The gardens would be nothing without the buildings and walls encircling them. I was surprised by the relatively modest scale of Loukrissi’s living quarters considering he had such an extensive family. Anyone with a romantic bone in their body will be swept away by the vision of the Hbiqa** pavilion, built for one of Loukrissi’s wives, its gauzy curtains billowing in the slightest breeze. Oh! to lie there on a quilted divan, being fed grapes, gazing out on my own little paradise. Bliss! The tower that dominates the Islamic garden is part of the accommodation used by Loukrissi and his wife Oud el Ward (meaning ‘Rosewood’). At 17m it equals the height of many of the city’s mosque minarets and would have been a significant expression of wealth. The upper rooms would have been used to conduct audiences with important guests and an opening in the roof allowed smoke signals to be sent to other members of the city’s elite during times of trouble. The views from the top are both breathtaking and fascinating.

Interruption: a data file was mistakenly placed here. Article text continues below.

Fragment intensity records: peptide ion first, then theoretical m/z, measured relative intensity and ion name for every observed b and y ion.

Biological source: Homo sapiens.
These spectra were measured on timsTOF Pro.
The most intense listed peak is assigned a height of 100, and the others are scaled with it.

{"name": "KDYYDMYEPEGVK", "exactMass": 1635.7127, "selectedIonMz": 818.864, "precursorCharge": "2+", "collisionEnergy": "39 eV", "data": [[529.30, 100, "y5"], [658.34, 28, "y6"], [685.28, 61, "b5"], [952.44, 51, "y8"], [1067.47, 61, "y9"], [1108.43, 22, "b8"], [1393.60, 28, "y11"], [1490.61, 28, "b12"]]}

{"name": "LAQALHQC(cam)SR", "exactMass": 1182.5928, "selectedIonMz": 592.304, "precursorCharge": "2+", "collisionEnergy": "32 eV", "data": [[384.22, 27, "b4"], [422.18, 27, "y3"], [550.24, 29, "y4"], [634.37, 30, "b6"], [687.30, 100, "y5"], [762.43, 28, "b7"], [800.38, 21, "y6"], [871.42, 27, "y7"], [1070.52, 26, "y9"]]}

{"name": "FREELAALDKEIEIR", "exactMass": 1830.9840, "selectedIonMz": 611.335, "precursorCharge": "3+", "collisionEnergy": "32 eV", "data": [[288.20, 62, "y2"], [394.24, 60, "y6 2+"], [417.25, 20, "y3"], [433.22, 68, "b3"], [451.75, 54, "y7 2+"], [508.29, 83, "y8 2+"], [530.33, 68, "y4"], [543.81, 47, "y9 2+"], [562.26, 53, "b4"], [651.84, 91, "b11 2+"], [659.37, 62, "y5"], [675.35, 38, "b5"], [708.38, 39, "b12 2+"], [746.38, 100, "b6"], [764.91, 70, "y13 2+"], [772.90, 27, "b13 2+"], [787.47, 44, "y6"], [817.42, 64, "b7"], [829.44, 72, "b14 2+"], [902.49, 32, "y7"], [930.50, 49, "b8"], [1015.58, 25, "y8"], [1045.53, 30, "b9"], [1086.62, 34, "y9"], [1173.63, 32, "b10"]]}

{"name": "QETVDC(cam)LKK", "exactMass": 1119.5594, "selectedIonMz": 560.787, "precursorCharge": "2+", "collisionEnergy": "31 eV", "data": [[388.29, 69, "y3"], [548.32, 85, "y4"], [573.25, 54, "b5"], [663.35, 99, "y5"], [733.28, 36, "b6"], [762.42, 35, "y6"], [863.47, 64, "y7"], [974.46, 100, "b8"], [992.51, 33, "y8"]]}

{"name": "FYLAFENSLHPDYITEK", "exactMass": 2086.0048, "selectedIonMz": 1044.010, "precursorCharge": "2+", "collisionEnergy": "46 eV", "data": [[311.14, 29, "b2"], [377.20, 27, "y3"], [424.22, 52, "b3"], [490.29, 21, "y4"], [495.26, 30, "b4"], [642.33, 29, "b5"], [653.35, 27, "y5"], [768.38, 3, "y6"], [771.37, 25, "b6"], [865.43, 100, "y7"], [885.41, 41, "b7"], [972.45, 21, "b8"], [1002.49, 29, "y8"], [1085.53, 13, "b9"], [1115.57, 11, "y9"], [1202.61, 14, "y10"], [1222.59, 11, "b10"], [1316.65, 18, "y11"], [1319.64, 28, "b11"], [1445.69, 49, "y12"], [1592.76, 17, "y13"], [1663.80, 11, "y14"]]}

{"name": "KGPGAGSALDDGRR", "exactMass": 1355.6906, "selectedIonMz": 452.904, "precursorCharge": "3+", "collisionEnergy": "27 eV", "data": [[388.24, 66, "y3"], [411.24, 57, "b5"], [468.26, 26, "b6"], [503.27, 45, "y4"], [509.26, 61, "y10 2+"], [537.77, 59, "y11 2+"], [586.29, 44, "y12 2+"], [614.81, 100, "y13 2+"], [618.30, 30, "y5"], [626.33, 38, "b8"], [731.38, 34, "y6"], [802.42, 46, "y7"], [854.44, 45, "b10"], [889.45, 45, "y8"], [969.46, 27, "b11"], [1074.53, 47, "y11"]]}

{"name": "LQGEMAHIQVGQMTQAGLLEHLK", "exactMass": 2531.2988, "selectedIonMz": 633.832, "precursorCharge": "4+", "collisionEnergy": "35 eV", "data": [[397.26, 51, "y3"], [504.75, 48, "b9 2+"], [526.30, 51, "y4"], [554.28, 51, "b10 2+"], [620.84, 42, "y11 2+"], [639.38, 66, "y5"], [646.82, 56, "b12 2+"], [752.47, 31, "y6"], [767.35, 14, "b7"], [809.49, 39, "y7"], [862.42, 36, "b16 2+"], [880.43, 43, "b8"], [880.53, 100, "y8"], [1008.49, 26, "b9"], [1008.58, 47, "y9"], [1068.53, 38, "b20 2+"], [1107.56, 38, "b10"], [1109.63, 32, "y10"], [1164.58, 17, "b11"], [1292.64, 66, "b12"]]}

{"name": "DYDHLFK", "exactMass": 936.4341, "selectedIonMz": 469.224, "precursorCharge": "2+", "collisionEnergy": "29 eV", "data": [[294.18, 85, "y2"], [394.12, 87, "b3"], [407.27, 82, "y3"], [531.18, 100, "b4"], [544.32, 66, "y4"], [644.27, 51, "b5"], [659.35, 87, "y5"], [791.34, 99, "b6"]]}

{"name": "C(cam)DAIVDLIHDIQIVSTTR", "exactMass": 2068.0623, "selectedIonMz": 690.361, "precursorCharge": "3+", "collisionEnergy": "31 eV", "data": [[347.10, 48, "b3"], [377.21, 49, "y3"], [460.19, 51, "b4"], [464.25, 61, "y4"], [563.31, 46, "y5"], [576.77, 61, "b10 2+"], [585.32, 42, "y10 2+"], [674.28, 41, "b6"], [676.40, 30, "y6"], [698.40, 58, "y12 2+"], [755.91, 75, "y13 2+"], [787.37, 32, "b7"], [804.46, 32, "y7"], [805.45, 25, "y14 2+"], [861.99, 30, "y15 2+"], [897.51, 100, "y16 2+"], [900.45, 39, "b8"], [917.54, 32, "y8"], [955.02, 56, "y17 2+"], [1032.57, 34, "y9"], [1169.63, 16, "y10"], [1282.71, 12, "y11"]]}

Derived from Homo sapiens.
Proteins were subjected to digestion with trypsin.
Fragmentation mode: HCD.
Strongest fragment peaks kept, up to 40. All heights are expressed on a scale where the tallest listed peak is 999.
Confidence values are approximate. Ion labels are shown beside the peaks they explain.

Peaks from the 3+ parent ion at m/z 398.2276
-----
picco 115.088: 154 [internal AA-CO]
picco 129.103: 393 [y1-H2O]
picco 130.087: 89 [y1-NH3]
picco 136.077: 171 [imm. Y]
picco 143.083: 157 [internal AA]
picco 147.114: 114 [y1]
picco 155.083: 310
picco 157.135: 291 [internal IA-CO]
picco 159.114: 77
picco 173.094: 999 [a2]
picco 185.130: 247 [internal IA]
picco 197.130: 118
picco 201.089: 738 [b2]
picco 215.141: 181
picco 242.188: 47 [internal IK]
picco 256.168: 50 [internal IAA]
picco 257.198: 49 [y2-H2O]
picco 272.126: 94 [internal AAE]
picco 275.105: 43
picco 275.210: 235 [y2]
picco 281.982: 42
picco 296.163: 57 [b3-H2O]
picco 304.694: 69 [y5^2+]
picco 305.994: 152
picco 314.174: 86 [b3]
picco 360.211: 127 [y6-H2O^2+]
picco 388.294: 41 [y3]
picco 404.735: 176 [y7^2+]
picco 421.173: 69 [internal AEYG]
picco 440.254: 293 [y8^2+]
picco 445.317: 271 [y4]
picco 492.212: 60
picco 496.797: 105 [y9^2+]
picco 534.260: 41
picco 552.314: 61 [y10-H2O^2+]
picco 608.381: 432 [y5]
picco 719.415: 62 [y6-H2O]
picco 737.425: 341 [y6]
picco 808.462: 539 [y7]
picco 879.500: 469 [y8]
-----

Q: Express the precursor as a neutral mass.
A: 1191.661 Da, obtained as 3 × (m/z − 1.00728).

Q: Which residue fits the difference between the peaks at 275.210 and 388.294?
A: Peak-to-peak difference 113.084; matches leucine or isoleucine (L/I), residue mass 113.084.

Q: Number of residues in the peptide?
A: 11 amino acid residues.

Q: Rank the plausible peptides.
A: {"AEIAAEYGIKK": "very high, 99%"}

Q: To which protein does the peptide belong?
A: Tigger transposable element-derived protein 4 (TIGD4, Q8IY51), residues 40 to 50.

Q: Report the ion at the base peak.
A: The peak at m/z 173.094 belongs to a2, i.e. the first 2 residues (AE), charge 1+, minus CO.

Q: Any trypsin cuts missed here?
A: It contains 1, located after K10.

In the exotic garden a new pavilion has been created on the foundations of an older building. The significance of this structure is that it provides the one and only route between the two gardens, deliberately hiding one from the other. This offsetting of spaces was commonly used in Islamic gardens to ensure the privacy of the owner and his family. Striking red paintwork provides a dramatic contrast to the cool greys, silvers and greens of the planting. But for me the new visitor building, through which one enters the garden, deserves the most praise, offering tantalising glimpses from the street and a cool and stylish transition between the hustle and bustle of street level and the dazzling garden below. The building has almost Bauhaus sensibilities with its steel windows and elephant grey exterior, but elaborate floor tiles and detailed plasterwork plant this building firmly in Moroccan soil.